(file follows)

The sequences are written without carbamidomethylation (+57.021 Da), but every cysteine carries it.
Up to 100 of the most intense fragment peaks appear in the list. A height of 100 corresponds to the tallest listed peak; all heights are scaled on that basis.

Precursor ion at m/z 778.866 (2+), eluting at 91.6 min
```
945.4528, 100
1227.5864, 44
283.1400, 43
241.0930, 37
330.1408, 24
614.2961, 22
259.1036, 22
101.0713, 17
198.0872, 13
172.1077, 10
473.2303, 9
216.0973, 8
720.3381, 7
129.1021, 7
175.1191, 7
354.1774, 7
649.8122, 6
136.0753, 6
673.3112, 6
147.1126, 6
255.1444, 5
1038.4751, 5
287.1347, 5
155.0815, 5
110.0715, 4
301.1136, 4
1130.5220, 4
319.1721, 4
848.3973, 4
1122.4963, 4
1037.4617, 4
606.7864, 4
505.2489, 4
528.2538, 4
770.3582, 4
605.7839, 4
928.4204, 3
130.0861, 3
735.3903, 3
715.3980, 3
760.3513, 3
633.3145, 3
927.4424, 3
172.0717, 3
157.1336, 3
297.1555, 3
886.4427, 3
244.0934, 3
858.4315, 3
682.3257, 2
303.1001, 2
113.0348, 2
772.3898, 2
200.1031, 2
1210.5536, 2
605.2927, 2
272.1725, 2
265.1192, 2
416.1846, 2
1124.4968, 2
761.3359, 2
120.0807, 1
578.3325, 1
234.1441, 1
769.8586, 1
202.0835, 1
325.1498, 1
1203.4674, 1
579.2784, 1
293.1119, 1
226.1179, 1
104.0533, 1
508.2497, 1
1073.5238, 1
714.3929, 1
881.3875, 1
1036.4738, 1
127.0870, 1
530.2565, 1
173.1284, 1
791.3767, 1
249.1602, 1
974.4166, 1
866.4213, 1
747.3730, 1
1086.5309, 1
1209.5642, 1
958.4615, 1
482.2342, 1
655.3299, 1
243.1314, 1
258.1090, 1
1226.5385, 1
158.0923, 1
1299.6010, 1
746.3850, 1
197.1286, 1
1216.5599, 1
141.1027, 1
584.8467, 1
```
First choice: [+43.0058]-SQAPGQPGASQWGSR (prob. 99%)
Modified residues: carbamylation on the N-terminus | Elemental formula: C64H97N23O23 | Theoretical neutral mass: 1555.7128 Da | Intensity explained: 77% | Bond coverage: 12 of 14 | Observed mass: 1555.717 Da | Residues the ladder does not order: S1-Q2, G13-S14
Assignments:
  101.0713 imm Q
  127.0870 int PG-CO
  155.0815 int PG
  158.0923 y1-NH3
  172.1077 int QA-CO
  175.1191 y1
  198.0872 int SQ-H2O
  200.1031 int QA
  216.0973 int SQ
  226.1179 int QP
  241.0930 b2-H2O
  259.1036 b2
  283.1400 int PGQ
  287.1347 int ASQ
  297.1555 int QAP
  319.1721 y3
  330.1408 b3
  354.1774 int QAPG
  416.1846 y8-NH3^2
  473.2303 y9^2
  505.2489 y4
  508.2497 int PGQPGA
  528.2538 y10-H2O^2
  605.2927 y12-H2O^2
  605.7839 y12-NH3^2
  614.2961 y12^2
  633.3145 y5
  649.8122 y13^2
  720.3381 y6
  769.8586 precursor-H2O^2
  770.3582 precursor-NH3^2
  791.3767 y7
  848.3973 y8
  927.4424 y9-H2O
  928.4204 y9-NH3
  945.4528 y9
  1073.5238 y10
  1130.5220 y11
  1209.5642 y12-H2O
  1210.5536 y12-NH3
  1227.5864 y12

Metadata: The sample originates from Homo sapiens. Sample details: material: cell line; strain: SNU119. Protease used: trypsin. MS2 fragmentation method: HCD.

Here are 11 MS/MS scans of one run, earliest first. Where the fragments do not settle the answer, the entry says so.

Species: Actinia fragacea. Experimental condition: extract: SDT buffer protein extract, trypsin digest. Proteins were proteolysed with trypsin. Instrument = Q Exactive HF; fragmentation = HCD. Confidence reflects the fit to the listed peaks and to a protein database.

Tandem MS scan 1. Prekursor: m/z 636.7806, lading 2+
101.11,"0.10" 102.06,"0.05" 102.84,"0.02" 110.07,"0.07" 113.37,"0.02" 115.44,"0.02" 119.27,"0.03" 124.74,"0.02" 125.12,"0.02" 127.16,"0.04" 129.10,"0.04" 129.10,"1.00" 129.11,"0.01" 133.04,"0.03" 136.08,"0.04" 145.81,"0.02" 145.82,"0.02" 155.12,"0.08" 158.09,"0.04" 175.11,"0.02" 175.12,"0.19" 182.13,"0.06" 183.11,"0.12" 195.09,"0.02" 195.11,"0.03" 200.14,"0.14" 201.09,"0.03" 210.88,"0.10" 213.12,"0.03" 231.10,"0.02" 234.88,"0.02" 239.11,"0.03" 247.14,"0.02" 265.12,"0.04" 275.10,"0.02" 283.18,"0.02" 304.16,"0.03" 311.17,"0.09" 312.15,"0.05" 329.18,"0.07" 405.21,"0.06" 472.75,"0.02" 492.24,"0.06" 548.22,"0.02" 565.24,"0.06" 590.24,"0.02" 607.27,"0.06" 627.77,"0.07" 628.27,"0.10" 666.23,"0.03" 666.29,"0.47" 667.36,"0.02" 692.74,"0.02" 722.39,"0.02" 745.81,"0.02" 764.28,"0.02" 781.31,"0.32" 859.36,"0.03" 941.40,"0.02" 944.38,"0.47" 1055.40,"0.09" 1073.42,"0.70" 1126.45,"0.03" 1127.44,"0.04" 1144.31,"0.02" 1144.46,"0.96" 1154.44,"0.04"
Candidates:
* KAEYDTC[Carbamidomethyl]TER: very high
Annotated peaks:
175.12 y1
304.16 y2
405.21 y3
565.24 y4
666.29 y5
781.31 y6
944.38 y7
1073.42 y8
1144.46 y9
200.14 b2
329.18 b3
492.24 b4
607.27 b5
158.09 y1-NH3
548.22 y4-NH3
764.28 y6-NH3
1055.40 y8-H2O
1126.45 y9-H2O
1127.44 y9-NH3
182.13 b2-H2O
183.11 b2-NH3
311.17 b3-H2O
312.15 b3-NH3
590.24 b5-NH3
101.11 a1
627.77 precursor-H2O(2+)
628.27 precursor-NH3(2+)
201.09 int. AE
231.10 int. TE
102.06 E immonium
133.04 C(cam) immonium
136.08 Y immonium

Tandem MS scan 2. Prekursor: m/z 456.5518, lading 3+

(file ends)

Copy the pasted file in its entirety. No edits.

The sequences are written without carbamidomethylation (+57.021 Da), but every cysteine carries it.
Up to 100 of the most intense fragment peaks appear in the list. A height of 100 corresponds to the tallest listed peak; all heights are scaled on that basis.

Precursor ion at m/z 778.866 (2+), eluting at 91.6 min
```
945.4528, 100
1227.5864, 44
283.1400, 43
241.0930, 37
330.1408, 24
614.2961, 22
259.1036, 22
101.0713, 17
198.0872, 13
172.1077, 10
473.2303, 9
216.0973, 8
720.3381, 7
129.1021, 7
175.1191, 7
354.1774, 7
649.8122, 6
136.0753, 6
673.3112, 6
147.1126, 6
255.1444, 5
1038.4751, 5
287.1347, 5
155.0815, 5
110.0715, 4
301.1136, 4
1130.5220, 4
319.1721, 4
848.3973, 4
1122.4963, 4
1037.4617, 4
606.7864, 4
505.2489, 4
528.2538, 4
770.3582, 4
605.7839, 4
928.4204, 3
130.0861, 3
735.3903, 3
715.3980, 3
760.3513, 3
633.3145, 3
927.4424, 3
172.0717, 3
157.1336, 3
297.1555, 3
886.4427, 3
244.0934, 3
858.4315, 3
682.3257, 2
303.1001, 2
113.0348, 2
772.3898, 2
200.1031, 2
1210.5536, 2
605.2927, 2
272.1725, 2
265.1192, 2
416.1846, 2
1124.4968, 2
761.3359, 2
120.0807, 1
578.3325, 1
234.1441, 1
769.8586, 1
202.0835, 1
325.1498, 1
1203.4674, 1
579.2784, 1
293.1119, 1
226.1179, 1
104.0533, 1
508.2497, 1
1073.5238, 1
714.3929, 1
881.3875, 1
1036.4738, 1
127.0870, 1
530.2565, 1
173.1284, 1
791.3767, 1
249.1602, 1
974.4166, 1
866.4213, 1
747.3730, 1
1086.5309, 1
1209.5642, 1
958.4615, 1
482.2342, 1
655.3299, 1
243.1314, 1
258.1090, 1
1226.5385, 1
158.0923, 1
1299.6010, 1
746.3850, 1
197.1286, 1
1216.5599, 1
141.1027, 1
584.8467, 1
```
First choice: [+43.0058]-SQAPGQPGASQWGSR (prob. 99%)
Modified residues: carbamylation on the N-terminus | Elemental formula: C64H97N23O23 | Theoretical neutral mass: 1555.7128 Da | Intensity explained: 77% | Bond coverage: 12 of 14 | Observed mass: 1555.717 Da | Residues the ladder does not order: S1-Q2, G13-S14
Assignments:
  101.0713 imm Q
  127.0870 int PG-CO
  155.0815 int PG
  158.0923 y1-NH3
  172.1077 int QA-CO
  175.1191 y1
  198.0872 int SQ-H2O
  200.1031 int QA
  216.0973 int SQ
  226.1179 int QP
  241.0930 b2-H2O
  259.1036 b2
  283.1400 int PGQ
  287.1347 int ASQ
  297.1555 int QAP
  319.1721 y3
  330.1408 b3
  354.1774 int QAPG
  416.1846 y8-NH3^2
  473.2303 y9^2
  505.2489 y4
  508.2497 int PGQPGA
  528.2538 y10-H2O^2
  605.2927 y12-H2O^2
  605.7839 y12-NH3^2
  614.2961 y12^2
  633.3145 y5
  649.8122 y13^2
  720.3381 y6
  769.8586 precursor-H2O^2
  770.3582 precursor-NH3^2
  791.3767 y7
  848.3973 y8
  927.4424 y9-H2O
  928.4204 y9-NH3
  945.4528 y9
  1073.5238 y10
  1130.5220 y11
  1209.5642 y12-H2O
  1210.5536 y12-NH3
  1227.5864 y12

Metadata: The sample originates from Homo sapiens. Sample details: material: cell line; strain: SNU119. Protease used: trypsin. MS2 fragmentation method: HCD.

Here are 11 MS/MS scans of one run, earliest first. Where the fragments do not settle the answer, the entry says so.

Species: Actinia fragacea. Experimental condition: extract: SDT buffer protein extract, trypsin digest. Proteins were proteolysed with trypsin. Instrument = Q Exactive HF; fragmentation = HCD. Confidence reflects the fit to the listed peaks and to a protein database.

Tandem MS scan 1. Prekursor: m/z 636.7806, lading 2+
101.11,"0.10" 102.06,"0.05" 102.84,"0.02" 110.07,"0.07" 113.37,"0.02" 115.44,"0.02" 119.27,"0.03" 124.74,"0.02" 125.12,"0.02" 127.16,"0.04" 129.10,"0.04" 129.10,"1.00" 129.11,"0.01" 133.04,"0.03" 136.08,"0.04" 145.81,"0.02" 145.82,"0.02" 155.12,"0.08" 158.09,"0.04" 175.11,"0.02" 175.12,"0.19" 182.13,"0.06" 183.11,"0.12" 195.09,"0.02" 195.11,"0.03" 200.14,"0.14" 201.09,"0.03" 210.88,"0.10" 213.12,"0.03" 231.10,"0.02" 234.88,"0.02" 239.11,"0.03" 247.14,"0.02" 265.12,"0.04" 275.10,"0.02" 283.18,"0.02" 304.16,"0.03" 311.17,"0.09" 312.15,"0.05" 329.18,"0.07" 405.21,"0.06" 472.75,"0.02" 492.24,"0.06" 548.22,"0.02" 565.24,"0.06" 590.24,"0.02" 607.27,"0.06" 627.77,"0.07" 628.27,"0.10" 666.23,"0.03" 666.29,"0.47" 667.36,"0.02" 692.74,"0.02" 722.39,"0.02" 745.81,"0.02" 764.28,"0.02" 781.31,"0.32" 859.36,"0.03" 941.40,"0.02" 944.38,"0.47" 1055.40,"0.09" 1073.42,"0.70" 1126.45,"0.03" 1127.44,"0.04" 1144.31,"0.02" 1144.46,"0.96" 1154.44,"0.04"
Candidates:
* KAEYDTC[Carbamidomethyl]TER: very high
Annotated peaks:
175.12 y1
304.16 y2
405.21 y3
565.24 y4
666.29 y5
781.31 y6
944.38 y7
1073.42 y8
1144.46 y9
200.14 b2
329.18 b3
492.24 b4
607.27 b5
158.09 y1-NH3
548.22 y4-NH3
764.28 y6-NH3
1055.40 y8-H2O
1126.45 y9-H2O
1127.44 y9-NH3
182.13 b2-H2O
183.11 b2-NH3
311.17 b3-H2O
312.15 b3-NH3
590.24 b5-NH3
101.11 a1
627.77 precursor-H2O(2+)
628.27 precursor-NH3(2+)
201.09 int. AE
231.10 int. TE
102.06 E immonium
133.04 C(cam) immonium
136.08 Y immonium

Tandem MS scan 2. Prekursor: m/z 456.5518, lading 3+